New Delhi: In an attempt to streamline lending to power distribution companies and improve their performance, India for the first time is planning a mandatory rating system for 65 state-owned distribution firms.
Power utilities in the country face aggregate transmission and commercial losses of around 30% due to unmetered and unaccounted use-the highest in the world. Combined annual losses of all state electricity boards (SEBs) add up to around 1% of India’s gross domestic product.
Once the government assigns ratings to SEBs, they will form the basis on which state-controlled banks and financial institutions will lend to them. If a utility is highly rated, it will be eligible for more funds at a lower rate of interest. The rating exercise is expected to be completed in six months and the first meeting on the matter has been held by power secretary P. Uma Shankar.
“We will decide the parameters and will hold discussions with various stakeholders,” Shankar said. “Post the rating, the distribution utilities will be put in different categories. The ones who are in higher category will be eligible for larger quantum of lending at a lower rate of interest.”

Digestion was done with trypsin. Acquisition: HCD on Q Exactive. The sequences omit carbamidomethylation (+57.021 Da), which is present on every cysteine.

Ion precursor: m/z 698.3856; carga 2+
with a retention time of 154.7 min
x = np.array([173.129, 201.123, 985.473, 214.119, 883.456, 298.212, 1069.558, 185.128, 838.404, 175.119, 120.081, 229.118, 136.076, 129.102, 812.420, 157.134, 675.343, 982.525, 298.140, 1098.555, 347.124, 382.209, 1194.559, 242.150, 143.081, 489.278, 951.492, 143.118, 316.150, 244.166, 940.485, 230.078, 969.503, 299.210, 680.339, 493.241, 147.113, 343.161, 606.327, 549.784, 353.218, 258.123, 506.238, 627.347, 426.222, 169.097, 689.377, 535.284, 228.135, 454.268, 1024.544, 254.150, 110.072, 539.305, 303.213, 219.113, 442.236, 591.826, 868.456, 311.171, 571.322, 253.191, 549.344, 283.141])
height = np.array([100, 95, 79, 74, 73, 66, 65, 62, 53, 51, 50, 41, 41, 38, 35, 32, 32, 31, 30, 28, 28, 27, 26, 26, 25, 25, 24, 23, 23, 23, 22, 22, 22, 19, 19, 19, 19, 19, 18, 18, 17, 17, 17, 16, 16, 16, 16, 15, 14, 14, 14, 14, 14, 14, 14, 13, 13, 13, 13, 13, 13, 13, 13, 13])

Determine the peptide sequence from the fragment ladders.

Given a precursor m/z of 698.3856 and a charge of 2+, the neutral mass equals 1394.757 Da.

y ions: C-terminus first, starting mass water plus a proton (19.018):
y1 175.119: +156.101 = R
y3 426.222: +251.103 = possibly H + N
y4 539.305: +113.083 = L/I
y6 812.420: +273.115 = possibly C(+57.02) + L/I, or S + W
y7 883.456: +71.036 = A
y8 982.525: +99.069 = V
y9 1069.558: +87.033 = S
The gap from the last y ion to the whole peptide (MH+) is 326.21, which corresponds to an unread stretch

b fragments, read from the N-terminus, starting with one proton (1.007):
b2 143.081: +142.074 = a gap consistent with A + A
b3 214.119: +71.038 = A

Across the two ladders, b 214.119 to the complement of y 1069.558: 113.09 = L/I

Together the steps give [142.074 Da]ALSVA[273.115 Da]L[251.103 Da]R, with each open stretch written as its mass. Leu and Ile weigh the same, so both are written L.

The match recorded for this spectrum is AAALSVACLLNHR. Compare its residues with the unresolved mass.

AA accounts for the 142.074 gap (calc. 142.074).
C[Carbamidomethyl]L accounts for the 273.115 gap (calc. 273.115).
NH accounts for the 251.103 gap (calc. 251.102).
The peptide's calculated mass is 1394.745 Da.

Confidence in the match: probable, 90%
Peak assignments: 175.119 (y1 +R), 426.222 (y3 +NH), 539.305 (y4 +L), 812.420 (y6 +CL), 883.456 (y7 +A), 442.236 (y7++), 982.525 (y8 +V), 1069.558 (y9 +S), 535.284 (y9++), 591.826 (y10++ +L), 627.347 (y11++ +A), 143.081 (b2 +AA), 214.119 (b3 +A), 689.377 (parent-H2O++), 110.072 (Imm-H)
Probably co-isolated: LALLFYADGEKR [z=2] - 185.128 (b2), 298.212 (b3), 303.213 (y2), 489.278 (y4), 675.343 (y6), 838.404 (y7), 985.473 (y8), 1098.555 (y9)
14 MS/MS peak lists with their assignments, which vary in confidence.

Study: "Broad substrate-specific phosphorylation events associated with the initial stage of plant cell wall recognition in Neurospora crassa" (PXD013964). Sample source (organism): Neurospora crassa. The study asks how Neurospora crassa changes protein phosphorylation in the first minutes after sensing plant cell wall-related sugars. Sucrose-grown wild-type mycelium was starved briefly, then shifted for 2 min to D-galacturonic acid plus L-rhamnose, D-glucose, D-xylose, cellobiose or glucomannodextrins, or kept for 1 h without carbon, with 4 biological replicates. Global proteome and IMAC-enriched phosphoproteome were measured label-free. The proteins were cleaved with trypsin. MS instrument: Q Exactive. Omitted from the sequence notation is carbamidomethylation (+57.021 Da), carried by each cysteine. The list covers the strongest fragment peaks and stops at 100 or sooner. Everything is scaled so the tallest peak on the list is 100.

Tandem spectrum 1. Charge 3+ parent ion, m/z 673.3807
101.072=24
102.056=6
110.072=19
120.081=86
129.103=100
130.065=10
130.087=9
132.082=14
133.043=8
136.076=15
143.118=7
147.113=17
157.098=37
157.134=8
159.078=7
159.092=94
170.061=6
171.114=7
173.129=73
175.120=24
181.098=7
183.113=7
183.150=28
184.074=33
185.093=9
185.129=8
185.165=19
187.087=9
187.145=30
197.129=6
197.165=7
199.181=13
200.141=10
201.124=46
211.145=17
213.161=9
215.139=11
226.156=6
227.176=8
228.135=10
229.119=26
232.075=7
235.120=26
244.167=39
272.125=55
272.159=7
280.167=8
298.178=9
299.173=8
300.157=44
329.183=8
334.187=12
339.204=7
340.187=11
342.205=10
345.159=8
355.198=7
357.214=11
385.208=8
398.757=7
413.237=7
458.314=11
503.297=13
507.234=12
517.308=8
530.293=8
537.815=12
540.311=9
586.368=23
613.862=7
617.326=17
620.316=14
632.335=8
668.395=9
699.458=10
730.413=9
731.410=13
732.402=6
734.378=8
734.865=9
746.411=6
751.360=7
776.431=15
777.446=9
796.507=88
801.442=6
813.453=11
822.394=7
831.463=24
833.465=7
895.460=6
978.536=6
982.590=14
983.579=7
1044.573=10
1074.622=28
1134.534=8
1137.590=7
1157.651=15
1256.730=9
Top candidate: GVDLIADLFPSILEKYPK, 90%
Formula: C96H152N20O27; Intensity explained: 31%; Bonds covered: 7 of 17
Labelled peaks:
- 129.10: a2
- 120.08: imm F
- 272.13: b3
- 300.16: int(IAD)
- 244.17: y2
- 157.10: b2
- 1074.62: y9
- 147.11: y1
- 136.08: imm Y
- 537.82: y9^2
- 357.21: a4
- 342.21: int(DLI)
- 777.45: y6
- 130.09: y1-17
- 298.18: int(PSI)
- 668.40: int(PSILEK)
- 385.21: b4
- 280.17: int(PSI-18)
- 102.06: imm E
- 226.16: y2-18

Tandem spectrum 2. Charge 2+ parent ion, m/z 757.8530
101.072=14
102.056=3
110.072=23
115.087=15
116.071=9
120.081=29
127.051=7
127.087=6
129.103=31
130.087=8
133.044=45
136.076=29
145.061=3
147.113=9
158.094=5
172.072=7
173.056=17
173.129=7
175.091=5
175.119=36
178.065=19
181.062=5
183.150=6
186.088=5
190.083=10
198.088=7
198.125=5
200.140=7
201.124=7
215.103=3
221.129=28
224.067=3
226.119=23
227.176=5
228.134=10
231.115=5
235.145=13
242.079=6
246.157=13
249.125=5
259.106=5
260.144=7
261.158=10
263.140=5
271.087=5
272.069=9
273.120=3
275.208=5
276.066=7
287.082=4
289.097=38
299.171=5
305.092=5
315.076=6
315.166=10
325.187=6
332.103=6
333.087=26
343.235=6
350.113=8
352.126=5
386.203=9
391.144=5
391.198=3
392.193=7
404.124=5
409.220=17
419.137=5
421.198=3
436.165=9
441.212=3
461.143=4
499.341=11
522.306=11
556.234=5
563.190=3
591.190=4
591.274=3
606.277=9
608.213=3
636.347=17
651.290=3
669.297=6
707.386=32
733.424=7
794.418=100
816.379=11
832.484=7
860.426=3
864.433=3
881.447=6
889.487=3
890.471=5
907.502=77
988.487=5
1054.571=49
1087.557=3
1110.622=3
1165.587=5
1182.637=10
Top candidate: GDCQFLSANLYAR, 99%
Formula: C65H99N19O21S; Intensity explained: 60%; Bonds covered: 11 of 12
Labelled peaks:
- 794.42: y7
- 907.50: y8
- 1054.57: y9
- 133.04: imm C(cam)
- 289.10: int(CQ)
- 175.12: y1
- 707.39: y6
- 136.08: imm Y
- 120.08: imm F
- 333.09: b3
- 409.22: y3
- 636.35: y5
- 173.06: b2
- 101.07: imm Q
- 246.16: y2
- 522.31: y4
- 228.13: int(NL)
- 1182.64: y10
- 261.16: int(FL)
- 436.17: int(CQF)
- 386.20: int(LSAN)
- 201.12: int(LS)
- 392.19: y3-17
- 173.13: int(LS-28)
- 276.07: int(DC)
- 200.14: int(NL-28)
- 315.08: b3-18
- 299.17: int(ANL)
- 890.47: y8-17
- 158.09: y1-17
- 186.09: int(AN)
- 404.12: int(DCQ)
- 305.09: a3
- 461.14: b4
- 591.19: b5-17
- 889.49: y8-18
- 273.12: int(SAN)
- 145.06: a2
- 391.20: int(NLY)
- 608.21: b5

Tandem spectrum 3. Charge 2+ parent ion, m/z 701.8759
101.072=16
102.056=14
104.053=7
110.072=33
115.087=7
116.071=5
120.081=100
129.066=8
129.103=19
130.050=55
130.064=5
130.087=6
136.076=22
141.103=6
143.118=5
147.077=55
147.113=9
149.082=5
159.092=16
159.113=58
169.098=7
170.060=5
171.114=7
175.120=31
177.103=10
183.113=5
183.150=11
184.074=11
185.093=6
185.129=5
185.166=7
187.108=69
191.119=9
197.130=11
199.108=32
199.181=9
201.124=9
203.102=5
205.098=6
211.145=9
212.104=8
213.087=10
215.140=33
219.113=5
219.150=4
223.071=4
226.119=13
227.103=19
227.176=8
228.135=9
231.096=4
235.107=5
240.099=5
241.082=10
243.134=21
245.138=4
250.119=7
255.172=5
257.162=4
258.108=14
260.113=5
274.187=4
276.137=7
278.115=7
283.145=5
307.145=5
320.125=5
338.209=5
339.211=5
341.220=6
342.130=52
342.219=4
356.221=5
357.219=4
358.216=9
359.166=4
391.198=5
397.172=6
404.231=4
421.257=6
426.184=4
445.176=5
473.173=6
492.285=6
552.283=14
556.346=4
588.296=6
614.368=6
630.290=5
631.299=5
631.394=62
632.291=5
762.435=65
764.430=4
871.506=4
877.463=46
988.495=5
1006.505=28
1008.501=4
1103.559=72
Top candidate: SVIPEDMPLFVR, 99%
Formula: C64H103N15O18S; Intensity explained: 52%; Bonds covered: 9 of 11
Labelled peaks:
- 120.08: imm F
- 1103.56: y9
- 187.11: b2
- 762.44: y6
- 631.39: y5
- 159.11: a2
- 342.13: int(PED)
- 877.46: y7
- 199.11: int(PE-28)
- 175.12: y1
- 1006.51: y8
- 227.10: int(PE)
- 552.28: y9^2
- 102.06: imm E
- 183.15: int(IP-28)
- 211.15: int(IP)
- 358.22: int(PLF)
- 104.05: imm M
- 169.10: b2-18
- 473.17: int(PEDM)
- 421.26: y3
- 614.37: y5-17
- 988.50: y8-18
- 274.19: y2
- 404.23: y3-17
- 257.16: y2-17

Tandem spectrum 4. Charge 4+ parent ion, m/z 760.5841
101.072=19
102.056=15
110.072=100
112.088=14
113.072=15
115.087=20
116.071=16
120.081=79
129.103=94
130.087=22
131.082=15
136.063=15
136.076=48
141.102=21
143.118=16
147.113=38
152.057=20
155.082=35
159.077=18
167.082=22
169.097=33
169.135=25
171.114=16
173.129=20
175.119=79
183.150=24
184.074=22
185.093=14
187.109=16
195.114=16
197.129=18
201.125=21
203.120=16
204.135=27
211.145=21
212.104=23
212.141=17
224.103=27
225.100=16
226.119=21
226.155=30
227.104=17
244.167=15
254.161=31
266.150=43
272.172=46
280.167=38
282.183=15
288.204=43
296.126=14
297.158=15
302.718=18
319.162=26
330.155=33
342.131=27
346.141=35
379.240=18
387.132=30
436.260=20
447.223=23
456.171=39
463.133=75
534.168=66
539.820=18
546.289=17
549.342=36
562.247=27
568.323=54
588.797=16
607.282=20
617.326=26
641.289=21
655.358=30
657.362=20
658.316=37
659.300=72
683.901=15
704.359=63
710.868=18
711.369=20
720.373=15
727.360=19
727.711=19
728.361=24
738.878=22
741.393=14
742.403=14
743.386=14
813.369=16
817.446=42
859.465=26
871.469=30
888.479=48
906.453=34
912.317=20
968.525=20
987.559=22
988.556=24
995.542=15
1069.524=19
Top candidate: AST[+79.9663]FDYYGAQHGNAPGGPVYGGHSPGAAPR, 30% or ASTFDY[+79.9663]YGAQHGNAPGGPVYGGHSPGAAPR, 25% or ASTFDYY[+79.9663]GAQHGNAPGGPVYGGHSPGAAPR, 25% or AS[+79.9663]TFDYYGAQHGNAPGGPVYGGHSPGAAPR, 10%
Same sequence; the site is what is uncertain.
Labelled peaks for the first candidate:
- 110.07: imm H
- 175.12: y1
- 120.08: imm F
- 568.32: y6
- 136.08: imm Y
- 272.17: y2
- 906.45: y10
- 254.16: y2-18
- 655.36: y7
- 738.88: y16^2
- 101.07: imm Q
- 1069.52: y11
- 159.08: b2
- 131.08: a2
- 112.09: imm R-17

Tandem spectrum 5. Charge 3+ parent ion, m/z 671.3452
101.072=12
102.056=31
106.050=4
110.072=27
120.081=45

“Such a system will bring about financial improvement,” Shankar added.
Most SEBs make substantial losses and are either not able to raise money or can do so only at high rates of interest. A dependence on subsidies and the political compulsion of providing free power to farmers reflects poorly on the books of these state-owned boards, which together have accumulated losses approaching Rs 2.5 trillion.
The health of the Indian power sector is linked to the financial condition of distribution utilities, given the fact that they are responsible for the power offtake from generation firms such as NTPC Ltd. There is growing concern about investing in the power generation sector due to the poor financials of SEBs.
“The prerequisite is that all the institutions should implement it in one go and should stick to it,” said Satnam Singh, chairman and managing director, Power Finance Corp. Ltd (PFC).
Currently companies such as PFC and Rural Electrification Corp. Ltd (REC) lend money to the utilities based on their own internal assessment systems.
State-owned PFC and REC together account for 60% of the money lent to power companies in India. They loan money to develop new power projects and finance restructuring of power distribution utilities.